Five Things I Learned From Photographing My First Weddings

For the longest time, I avoided shooting weddings at all costs. I personally thought they were something photographers only did to make money and that no one truly enjoyed them. But as I developed more and more as a professional I started getting the itch to just try one, just to say I could do it. Soon after, I got in touch with my contact that worked weddings and lined up a job as a secondary shooter the following week. When it was all said and done, those four hours were possibly the most fun and challenging times I’ve ever had with a camera.

Since then I have shot three more weddings and have no plans on slowing down anytime soon. I now understand why it’s such an interesting field of photography to be working in. I think every photographer at some point in their career should work one even if it’s just as a secondary or an assistant. That being said, here are the five biggest things I learned after shooting my first few weddings.

Figure Out Your Camera System

Without a doubt, you need two cameras on location just in case of an equipment malfunction or an ill-timed champagne shower. But as someone who wants the versatility of shooting both my Sony a7R II and my a6500 simultaneously, I need an adapted carry system. This took a little trial and error but I finally figured out that the Peak Design Slide lite paired with the Peak Design Capture Pro attached to my belt was the winning combination. This allowed me to switch between both cameras seamlessly and without worry of having to set a camera on the ground (this is how I did my first wedding). Now your mileage may vary but regardless everyone should be comfortable and confident with whatever setup you decide to use wedding day.

Know Your Gear

This one seems like a given, but to me there was a substantial difference between knowing the ins and outs of my camera while shooting outdoor lifestyle and then trying to use the same methods to shoot a wedding. Plot twist: it didn’t work. I would recommend becoming very comfortable with switching between focusing modes and continuous shooting settings. This is the only way to be prepared for everything an event of this magnitude could throw at you. It was an easy adjustment once I sat down and fully dialed down my custom button layout for weddings and then going over how I’d shoot every scenario in my head.


        

Constantly Adapt to the Pace of the Wedding

Probably the biggest surprise in shooting weddings was the sheer amount of slow moments that you have through the whole process. Of course, during all the key moments the pace is fast and you have to be on your toes to ensure you capture them properly. But for the most part you’re afforded enough time to get creative with your work and plan out your shots. The greatest thing I learned out of this was to take my time and get creative during the slow times and during the key moments capture quickly worrying about creativity second.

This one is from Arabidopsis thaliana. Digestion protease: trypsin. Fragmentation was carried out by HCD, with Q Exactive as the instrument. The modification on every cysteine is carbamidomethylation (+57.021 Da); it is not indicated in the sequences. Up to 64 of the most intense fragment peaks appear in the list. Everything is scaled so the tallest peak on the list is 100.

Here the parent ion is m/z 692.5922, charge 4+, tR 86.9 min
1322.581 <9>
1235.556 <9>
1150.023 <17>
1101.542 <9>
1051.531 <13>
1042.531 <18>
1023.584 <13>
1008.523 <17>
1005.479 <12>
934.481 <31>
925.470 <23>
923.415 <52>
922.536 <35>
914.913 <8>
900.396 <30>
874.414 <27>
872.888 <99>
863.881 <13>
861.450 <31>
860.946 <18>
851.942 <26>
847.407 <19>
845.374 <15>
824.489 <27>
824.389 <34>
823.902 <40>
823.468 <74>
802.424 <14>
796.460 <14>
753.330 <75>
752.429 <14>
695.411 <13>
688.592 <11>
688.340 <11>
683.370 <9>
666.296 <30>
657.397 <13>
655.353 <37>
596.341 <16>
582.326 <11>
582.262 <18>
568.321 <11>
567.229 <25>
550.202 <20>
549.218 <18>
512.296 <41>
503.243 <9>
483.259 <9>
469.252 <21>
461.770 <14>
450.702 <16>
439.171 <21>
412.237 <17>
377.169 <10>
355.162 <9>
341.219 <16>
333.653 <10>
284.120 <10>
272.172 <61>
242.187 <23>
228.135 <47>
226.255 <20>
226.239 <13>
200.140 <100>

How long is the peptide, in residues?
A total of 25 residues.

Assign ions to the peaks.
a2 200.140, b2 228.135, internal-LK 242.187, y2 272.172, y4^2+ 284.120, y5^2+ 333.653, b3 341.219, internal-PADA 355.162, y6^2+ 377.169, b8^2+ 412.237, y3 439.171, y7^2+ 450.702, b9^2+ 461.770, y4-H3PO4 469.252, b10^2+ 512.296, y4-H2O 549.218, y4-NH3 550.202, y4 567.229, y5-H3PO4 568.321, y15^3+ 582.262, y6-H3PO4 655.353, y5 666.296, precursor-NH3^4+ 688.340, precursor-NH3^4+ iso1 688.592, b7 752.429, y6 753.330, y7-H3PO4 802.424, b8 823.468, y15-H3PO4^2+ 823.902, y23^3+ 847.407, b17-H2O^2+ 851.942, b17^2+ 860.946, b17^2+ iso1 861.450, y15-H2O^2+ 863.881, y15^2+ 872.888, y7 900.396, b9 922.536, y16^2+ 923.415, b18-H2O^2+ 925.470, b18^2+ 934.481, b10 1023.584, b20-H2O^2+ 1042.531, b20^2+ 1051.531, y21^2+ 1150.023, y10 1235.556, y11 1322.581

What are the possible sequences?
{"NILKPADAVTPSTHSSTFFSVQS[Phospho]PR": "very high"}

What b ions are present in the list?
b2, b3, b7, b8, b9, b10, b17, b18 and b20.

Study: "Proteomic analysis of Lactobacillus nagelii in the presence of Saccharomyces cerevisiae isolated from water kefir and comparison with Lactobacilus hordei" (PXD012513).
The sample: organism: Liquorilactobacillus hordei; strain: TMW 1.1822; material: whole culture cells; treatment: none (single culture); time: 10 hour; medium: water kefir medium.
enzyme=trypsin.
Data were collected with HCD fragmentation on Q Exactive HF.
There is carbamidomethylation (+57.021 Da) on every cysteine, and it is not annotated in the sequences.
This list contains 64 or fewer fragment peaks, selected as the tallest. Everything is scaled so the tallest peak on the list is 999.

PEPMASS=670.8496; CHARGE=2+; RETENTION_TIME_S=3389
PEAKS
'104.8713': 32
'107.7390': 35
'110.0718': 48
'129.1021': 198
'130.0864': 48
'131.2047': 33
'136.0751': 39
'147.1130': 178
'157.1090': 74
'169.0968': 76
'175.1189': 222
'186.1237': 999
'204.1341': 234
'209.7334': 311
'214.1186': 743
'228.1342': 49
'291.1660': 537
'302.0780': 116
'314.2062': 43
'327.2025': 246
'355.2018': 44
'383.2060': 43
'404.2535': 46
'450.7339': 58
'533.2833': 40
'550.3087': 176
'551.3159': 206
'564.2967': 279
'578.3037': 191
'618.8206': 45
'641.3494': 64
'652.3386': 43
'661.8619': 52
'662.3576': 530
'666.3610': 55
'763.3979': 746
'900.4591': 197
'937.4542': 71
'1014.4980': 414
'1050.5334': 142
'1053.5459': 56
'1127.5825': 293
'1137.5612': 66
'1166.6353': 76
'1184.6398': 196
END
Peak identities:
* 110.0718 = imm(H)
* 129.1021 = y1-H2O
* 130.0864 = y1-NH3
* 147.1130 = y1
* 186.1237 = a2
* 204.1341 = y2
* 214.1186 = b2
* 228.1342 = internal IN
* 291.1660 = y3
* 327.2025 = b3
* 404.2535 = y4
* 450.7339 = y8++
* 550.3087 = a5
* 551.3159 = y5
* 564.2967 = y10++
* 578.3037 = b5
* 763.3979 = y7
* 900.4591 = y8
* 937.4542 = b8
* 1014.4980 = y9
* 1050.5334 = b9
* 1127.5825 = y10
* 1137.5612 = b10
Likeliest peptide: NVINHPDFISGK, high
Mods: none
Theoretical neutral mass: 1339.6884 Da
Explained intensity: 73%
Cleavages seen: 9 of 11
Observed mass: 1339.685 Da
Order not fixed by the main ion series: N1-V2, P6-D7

Photograph All the Details

Everything in a wedding is planned from beginning to end. All the details starting from the location to the food has been selected specifically by the bride and the groom. With that being said, all these decisions have a price tag associated with it. I try and get at least two to three good shots of every detail in the wedding. This is the special day for this couple and they want to have pictures of all the details to remember for the rest of their lives.

Socialize and Get to Know People

I feel like this one is a given but I’ve never seen anyone talk about it. Since you’re working the wedding, you’ll be spending at least eight hours with this family. Not only that but you’re going to be a part of all the big events in the wedding as well. This is the reason why you should not only be the photographer but you should get to know these people. I’m not saying pepper them with questions, but simply asking “How did you meet the bride?” or “How long have you known each other?” could help them feel like you’re interested in this experience and not just trying to make a dollar. Also, it’s going to make everyone around you more comfortable with having their photo taken by you. This will become invaluable when you have to round up the family for the post ceremony family pictures.

Rounding this up, I feel like I’ve grown as a photographer exponentially after just four weddings. I would highly recommend everyone get out and just try one because it’s an experience that you can’t teach. It gives you a level of understanding with your gear and skill level that I’ve yet to experience with any other job professionally.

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4 Comments

Really fundamental stuff you talk about but I’ve definitely known a few ppl that think you can just wing it when shooting a wedding. Not to be “that guy” the constant hunting your camera was doing was distracting made it hard to watch the whole video. Just a tip for your future vids. Something you may want to look into clearing up. Great work though

Chris Ramsey Jr.'s picture

Yeah the hunting was my fault since I shot it entirely backlit, but I felt like what I said was exactly how I wanted to convey it so I didn't do it over. Will be solved next video.

It's crazy people think it's something you can wing, Granted I wanted nothing to do with weddings at first but I
still always respected the work and skill that goes into them.

Paul Topol's picture

Great video. I learnt and confirmed a lot from you. Thanks.
The music in all the training videos drives me up the wall. Yours was repetitive and distracting. Choose something else and make it softer.
Otherwise, Well done!

Chris Ramsey Jr.'s picture

Will do next video! Appreciate the constructive critique.

Glad you took something away from the video!